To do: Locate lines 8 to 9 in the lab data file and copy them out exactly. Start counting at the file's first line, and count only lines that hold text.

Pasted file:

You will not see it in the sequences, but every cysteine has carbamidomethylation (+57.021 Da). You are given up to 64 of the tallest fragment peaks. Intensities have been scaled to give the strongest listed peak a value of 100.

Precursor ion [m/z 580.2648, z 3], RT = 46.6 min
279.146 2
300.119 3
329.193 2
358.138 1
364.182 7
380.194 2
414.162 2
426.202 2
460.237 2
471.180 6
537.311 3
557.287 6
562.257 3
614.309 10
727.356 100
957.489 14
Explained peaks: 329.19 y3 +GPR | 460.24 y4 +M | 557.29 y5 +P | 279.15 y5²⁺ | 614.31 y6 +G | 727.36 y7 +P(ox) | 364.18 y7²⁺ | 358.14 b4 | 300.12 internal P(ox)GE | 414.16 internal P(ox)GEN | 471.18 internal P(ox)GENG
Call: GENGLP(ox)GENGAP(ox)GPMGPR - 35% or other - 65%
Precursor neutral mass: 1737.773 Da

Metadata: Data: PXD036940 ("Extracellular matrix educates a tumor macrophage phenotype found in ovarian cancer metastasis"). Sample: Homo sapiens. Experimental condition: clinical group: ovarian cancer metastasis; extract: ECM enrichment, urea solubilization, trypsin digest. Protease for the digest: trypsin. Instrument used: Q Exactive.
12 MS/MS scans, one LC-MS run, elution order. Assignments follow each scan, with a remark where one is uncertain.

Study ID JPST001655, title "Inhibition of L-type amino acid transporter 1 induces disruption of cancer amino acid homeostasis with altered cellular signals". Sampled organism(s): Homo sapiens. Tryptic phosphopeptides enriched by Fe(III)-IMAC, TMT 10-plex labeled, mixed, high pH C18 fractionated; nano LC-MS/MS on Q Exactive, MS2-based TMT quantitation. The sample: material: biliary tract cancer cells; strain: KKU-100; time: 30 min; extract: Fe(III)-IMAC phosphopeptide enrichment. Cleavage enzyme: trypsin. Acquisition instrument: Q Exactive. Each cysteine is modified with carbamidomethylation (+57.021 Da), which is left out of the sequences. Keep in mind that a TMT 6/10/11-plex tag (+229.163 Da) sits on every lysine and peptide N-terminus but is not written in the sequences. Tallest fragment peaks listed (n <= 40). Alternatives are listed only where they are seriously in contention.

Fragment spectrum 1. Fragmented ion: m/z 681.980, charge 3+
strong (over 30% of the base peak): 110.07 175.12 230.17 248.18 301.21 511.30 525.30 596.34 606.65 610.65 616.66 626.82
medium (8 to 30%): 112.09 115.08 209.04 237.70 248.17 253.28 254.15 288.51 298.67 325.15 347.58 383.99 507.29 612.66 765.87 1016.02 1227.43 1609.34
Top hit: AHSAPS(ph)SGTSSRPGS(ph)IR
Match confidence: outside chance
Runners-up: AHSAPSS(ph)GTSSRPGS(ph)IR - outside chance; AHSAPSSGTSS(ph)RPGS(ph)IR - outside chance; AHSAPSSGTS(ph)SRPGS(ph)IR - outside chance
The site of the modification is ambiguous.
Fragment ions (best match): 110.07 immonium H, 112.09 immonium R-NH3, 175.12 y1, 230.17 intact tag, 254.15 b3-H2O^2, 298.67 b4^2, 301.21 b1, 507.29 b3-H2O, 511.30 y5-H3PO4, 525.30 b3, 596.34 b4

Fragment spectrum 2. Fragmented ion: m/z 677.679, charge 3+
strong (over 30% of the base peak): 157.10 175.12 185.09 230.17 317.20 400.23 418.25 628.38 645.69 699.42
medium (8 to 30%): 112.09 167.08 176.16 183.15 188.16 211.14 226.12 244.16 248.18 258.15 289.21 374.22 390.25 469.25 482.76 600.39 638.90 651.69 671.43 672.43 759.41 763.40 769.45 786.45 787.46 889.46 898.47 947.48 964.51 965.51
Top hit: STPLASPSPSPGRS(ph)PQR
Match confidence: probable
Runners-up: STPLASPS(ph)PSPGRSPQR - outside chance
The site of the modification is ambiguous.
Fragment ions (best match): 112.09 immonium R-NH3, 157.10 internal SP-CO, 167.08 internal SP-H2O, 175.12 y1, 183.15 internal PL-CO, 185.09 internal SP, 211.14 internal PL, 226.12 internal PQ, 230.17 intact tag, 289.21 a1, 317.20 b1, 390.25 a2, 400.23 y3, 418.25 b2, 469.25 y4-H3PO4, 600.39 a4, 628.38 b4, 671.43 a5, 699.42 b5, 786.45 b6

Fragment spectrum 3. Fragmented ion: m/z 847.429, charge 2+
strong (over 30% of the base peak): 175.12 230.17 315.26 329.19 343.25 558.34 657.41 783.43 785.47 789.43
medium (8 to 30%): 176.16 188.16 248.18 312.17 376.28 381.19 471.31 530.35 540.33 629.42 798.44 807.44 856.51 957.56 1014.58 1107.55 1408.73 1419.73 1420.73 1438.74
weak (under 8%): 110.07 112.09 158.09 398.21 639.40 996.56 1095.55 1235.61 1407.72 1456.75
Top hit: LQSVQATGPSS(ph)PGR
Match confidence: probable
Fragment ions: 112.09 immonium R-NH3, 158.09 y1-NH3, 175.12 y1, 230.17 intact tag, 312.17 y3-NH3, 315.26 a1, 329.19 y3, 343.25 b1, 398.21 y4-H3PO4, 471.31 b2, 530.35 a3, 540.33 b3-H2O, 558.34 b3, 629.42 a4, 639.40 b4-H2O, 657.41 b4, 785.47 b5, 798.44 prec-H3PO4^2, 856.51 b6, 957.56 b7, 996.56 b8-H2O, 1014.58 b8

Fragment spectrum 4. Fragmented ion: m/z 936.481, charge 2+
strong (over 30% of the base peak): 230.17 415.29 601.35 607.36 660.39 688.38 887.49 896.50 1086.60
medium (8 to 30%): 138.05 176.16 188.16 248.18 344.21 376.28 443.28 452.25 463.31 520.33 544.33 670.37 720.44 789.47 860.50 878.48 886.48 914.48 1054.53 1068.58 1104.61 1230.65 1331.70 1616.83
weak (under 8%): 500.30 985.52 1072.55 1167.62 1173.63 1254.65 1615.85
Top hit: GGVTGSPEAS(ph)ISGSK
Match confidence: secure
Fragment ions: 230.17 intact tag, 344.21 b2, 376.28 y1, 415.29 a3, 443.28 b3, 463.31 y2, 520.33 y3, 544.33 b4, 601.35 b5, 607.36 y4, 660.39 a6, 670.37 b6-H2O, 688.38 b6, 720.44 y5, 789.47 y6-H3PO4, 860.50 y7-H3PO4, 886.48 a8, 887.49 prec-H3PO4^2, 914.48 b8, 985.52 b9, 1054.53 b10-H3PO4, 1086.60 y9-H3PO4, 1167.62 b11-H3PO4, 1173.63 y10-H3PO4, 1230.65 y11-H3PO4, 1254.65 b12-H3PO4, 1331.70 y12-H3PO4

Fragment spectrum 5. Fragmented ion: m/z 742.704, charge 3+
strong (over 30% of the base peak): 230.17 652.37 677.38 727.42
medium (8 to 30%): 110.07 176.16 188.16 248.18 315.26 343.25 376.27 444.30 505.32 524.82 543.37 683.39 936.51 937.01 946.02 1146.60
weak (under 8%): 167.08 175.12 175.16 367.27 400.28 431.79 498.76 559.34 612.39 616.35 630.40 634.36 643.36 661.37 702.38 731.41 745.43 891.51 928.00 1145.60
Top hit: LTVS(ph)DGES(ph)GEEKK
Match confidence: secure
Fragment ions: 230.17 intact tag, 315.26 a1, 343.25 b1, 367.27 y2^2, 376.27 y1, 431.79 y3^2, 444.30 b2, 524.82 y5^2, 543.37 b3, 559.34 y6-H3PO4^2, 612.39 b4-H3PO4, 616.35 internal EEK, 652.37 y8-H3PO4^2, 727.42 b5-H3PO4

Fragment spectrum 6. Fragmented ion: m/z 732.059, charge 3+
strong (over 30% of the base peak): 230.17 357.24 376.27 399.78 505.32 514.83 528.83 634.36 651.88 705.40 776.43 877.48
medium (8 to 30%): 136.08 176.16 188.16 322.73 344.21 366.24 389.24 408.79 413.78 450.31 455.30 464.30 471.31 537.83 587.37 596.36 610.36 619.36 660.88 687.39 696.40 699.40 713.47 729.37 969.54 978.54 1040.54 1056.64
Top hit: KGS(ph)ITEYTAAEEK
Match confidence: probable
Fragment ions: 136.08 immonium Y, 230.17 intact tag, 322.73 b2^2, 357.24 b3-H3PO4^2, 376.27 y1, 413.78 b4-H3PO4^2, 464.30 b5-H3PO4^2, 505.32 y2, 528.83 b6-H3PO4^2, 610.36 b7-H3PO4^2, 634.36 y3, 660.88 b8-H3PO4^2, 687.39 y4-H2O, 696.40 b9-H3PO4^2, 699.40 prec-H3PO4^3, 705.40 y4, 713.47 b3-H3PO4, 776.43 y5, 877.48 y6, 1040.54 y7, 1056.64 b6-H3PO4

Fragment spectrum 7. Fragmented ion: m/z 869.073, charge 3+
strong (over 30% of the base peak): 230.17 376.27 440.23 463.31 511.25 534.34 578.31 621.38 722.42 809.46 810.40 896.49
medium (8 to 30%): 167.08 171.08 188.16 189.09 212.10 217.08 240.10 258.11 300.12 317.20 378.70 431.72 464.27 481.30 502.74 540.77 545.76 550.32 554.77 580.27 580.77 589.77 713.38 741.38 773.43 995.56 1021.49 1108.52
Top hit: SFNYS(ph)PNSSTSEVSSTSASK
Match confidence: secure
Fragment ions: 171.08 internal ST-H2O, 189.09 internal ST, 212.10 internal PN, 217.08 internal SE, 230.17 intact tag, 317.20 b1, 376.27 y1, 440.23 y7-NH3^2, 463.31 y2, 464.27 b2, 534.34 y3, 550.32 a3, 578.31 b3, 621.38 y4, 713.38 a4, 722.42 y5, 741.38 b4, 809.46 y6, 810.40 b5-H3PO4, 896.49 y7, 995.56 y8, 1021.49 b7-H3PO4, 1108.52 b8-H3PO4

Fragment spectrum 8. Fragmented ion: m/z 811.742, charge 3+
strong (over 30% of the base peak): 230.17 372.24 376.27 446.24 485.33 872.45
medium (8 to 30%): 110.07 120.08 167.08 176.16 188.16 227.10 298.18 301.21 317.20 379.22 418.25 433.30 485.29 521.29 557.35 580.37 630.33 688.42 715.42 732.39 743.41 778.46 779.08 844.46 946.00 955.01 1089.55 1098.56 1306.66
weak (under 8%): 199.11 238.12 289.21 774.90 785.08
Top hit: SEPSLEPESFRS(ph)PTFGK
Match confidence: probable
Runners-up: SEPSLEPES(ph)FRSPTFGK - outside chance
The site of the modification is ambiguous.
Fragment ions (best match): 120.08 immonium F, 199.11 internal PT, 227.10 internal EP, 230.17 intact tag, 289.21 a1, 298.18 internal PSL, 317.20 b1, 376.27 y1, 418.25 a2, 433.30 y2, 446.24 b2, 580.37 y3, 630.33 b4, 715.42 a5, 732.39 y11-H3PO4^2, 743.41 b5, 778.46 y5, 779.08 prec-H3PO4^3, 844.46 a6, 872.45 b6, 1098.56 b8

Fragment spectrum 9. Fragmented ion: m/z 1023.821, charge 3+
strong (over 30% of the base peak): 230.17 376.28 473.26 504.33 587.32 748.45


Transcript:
380.194 2
414.162 2